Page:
I have been fascinated with Vikings and Norse legends since I was a kid, reading a book from the 1890s (it must have belonged to my grandmother, I can’t recall its name). But it had re-tellings of the Prose Edda and other Norse myth. My favorite was the story of the giant Utgarth-Loki and how the Aesir slept in his glove and thought it was a house with five rooms (really long, narrow rooms). Edith Hamilton, Magnus Magnusson, Poul Anderson, and yes, Marvel Comics’ Thor played a big role in keeping me interested in the gritty and violent details of the Viking Age without losing touch with the glorious fantasy that so captured my imagination.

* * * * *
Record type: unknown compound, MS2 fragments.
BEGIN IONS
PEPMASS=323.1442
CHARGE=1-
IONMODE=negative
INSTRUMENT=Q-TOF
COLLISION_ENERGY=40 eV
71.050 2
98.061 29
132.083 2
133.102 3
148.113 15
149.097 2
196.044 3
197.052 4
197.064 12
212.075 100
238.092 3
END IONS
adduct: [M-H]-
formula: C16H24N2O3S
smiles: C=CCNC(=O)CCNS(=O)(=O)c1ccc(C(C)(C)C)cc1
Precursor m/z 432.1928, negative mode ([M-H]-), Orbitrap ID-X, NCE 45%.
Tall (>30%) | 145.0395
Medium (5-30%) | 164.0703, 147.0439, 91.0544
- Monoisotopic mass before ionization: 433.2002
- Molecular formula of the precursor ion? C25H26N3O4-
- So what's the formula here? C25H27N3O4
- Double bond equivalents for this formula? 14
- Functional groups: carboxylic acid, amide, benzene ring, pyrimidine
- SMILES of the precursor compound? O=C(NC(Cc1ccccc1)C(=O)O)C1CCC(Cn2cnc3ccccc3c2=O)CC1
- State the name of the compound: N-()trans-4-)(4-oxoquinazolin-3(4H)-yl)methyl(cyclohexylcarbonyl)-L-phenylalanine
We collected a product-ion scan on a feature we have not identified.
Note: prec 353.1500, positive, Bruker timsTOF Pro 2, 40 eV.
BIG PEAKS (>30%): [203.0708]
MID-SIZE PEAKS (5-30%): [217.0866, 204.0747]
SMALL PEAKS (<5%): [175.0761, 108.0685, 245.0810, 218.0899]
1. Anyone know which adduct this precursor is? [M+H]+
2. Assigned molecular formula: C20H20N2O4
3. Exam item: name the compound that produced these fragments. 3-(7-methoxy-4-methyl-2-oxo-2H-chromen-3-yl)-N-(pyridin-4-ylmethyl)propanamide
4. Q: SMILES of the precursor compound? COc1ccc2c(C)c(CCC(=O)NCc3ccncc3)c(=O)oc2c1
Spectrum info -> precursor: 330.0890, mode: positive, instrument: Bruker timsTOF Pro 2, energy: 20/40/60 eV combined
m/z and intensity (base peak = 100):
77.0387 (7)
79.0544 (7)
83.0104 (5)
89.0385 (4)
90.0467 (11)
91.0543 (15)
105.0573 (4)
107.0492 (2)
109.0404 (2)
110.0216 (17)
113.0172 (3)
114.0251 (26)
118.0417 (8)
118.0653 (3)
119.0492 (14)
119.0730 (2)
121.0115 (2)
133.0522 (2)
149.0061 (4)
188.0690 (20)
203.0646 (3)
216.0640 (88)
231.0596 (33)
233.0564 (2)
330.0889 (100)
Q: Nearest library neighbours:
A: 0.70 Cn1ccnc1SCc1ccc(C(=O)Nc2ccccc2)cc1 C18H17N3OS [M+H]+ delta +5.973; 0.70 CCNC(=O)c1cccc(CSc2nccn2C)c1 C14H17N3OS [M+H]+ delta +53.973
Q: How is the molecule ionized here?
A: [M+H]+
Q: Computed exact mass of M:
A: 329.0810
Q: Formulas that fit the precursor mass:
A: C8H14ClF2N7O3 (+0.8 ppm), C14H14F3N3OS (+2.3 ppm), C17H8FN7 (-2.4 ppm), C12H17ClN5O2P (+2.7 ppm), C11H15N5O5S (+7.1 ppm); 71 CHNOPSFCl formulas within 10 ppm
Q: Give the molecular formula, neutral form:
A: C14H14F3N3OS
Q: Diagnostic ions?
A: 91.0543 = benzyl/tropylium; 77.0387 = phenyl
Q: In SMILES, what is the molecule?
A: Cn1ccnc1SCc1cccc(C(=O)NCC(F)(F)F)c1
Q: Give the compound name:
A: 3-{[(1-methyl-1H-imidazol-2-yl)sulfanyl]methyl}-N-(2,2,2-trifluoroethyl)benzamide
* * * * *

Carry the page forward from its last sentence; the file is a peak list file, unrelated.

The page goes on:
Also, please take a look at this lovely blog post by Alisa Carter. She is an editor with Urania, the spec-fic imprint of Musa Publishing. I worked with her on Crazy Greta, it was a privilege to work with someone who cared as much about my vision for the story as I did. I think she may be better able to explain Crazy Greta than I can, as evidenced below.
I always say, the best books are the ones that answer a question. For example, “What if vampires could actually have sex and form relationships?” How many books can you think of that answer that question? Well, Crazy Greta is the only book you will ever read that answers the question, “What if those paintings that show skeletons fighting humans in the 16th-century Netherlands depict something that really happened?”Yep, that was a good bit of my thought process.
BTW, I will have another e-book coming from Urania this July, Tales of Phalerus the Achaean, a pair of Sword & Sorcery stories set in the mythic past of Bronze Age Greece.